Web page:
alexa Are all mouthguards the same and safe to use? The influence of occlusal supporting mouthguards in decreasing bone distortion and fractures.
Physicaltherapy & Rehabilitation

Physicaltherapy & Rehabilitation

Journal of Sports Medicine & Doping Studies

Author(s): Takeda T, Ishigami K, Ogawa T, Nakajima K, Shibusawa M,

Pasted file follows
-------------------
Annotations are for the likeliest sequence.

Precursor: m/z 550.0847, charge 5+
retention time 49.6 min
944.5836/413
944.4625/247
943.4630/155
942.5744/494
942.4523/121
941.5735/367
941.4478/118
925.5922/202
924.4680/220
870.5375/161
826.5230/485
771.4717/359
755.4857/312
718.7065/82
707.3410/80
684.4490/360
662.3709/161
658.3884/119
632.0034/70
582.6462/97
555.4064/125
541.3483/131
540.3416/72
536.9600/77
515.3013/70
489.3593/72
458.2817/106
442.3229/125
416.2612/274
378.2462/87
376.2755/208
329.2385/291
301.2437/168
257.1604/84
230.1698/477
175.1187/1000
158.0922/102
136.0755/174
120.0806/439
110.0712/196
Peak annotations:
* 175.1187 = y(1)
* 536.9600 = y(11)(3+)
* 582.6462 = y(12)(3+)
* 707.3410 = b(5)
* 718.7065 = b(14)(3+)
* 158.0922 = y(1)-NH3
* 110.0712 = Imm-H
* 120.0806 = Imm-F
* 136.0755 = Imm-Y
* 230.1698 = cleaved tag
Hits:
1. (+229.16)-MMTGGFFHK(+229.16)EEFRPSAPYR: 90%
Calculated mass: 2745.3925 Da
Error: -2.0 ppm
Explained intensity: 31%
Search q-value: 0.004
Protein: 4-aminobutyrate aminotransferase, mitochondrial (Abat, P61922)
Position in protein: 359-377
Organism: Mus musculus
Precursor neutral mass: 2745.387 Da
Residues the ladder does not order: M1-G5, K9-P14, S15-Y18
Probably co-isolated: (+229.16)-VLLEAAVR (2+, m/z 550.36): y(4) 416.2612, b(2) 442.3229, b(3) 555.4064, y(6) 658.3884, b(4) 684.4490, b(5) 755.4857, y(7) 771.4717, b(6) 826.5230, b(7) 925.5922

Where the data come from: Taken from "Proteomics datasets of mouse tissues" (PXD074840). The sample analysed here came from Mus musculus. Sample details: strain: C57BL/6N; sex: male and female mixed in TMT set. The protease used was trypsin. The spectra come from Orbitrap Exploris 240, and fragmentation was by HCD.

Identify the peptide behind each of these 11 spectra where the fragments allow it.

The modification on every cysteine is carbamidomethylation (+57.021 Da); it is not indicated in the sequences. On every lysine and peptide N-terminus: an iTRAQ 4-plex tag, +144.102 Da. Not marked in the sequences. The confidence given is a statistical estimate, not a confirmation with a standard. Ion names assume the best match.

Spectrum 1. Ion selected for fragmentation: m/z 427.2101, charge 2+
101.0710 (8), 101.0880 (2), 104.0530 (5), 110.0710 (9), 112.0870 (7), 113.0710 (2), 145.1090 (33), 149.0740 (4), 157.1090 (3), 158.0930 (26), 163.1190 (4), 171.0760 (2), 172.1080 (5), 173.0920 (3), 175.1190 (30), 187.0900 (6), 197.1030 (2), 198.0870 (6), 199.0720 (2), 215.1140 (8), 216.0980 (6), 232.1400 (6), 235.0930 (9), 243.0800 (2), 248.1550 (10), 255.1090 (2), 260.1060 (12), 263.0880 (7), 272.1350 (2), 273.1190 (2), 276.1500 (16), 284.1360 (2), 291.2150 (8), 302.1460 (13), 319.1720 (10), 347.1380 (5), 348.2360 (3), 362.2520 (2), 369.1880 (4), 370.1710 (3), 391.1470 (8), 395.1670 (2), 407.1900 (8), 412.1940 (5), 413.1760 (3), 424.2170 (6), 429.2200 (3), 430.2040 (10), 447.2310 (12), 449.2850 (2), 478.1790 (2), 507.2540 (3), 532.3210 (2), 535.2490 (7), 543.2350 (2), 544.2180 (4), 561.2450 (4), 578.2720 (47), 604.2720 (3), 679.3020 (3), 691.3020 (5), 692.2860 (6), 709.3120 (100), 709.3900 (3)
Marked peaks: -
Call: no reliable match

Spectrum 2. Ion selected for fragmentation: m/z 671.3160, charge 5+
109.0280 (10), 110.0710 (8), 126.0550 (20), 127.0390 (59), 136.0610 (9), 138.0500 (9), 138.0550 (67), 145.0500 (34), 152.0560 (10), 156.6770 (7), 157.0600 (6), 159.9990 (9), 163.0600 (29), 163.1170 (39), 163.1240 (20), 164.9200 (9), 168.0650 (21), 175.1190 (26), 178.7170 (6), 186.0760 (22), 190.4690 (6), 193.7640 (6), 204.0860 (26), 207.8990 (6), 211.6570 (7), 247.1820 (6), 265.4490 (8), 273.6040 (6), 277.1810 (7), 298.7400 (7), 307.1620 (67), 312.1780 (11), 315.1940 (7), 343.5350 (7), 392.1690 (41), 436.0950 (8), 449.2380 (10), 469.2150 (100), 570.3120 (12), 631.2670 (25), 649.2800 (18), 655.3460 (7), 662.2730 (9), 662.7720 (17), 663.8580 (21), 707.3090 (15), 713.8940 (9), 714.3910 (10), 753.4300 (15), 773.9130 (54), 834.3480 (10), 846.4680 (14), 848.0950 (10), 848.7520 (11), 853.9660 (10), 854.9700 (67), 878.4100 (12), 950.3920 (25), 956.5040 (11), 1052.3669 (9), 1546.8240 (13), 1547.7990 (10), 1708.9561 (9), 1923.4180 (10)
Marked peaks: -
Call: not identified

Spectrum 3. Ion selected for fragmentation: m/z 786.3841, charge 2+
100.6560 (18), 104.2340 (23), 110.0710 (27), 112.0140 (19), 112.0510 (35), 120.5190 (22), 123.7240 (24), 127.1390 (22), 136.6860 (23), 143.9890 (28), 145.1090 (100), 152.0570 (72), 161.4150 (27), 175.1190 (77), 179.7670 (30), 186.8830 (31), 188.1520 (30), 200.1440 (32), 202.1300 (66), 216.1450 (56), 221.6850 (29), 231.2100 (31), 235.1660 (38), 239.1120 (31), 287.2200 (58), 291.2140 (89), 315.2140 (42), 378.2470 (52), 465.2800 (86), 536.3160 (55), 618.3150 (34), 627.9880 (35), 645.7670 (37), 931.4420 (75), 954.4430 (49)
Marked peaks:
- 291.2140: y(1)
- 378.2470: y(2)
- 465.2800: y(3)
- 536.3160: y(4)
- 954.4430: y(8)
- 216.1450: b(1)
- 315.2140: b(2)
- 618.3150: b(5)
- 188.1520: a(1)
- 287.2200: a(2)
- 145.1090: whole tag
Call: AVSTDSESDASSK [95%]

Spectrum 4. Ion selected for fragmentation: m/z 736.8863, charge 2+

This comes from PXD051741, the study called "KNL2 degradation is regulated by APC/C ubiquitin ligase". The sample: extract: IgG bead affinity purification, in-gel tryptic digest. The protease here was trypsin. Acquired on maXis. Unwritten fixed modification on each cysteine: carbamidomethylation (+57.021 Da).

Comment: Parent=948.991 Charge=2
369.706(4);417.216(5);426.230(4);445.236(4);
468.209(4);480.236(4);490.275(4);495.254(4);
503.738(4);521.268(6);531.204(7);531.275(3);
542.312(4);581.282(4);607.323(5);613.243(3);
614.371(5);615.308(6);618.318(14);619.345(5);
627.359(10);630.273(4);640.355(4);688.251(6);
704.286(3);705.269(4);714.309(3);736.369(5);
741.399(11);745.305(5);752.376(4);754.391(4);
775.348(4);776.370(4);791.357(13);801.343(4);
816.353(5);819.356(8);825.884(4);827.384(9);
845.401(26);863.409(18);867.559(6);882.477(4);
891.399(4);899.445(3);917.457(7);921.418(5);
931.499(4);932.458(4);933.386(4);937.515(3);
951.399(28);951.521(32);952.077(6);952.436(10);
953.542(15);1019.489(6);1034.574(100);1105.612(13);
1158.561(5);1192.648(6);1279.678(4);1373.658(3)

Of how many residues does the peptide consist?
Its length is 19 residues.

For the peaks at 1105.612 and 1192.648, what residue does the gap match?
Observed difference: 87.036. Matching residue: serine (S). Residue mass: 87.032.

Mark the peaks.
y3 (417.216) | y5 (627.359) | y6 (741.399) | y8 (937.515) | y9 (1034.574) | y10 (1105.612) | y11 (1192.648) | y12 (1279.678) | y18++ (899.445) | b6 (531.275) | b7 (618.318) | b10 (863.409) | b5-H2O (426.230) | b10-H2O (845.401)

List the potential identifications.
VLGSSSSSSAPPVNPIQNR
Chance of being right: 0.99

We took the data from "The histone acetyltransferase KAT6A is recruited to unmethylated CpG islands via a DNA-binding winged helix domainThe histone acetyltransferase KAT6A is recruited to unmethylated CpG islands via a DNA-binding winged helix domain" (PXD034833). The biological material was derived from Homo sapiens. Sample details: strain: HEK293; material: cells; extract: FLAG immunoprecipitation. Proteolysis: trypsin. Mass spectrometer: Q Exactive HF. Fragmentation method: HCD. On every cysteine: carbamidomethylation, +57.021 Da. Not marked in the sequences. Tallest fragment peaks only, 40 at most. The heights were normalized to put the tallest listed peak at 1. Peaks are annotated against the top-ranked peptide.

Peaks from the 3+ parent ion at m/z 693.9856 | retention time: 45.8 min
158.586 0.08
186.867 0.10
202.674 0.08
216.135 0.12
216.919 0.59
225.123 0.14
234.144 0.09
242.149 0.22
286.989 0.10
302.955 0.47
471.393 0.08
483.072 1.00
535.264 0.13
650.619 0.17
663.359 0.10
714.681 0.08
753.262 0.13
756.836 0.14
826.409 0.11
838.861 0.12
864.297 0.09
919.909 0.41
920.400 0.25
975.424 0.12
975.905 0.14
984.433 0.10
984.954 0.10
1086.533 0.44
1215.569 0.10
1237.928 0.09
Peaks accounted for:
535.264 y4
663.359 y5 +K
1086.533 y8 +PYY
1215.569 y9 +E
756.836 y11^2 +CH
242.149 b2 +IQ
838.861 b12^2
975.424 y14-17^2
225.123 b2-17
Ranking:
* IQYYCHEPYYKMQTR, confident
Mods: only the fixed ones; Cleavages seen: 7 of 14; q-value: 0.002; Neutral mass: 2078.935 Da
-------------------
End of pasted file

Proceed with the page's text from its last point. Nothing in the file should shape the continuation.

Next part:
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Abstract The safety benefits of mouthguards have been demonstrated in many studies, with many authors and sports dentists strongly recommending the wearing of mouthguards. However, wearing a mouthguard with incorrect occlusion might cause a variety of problems. It comes as no surprise that a traumatic blow to the chin, while wearing an insufficient mouthguard lacking anterior contact, can result in severe distortions to the mandibular bone, and bone fractures. The aim of this study was to clarify how ineffective insufficient occlusal supporting mouthguards are and how dangerous they can be to use. Consequently, in this study, occlusal supportive areas were varied and accelerations of head and distortions of the mandible were measured using an artificial skull model and a pendulum impact device. As a result, the distortions of the mandible tended to increase as the supported area decreased. On the contrary, accelerations of the head decreased as the occlusion part decreased. Thus, a lot of impact energy was consumed in the distortion of the mandible; accordingly, it seemed that only a little destructive energy was transferred to the head. From this study, it would seem that wearing a mouthguard, which is insufficient in the occlusion, has the potential of causing a bone fracture of the mandible. Consequently, mouthguards should have proper occlusion. Copyright Blackwell Munksgaard, 2004 This article was published in Dent Traumatol and referenced in Journal of Sports Medicine & Doping Studies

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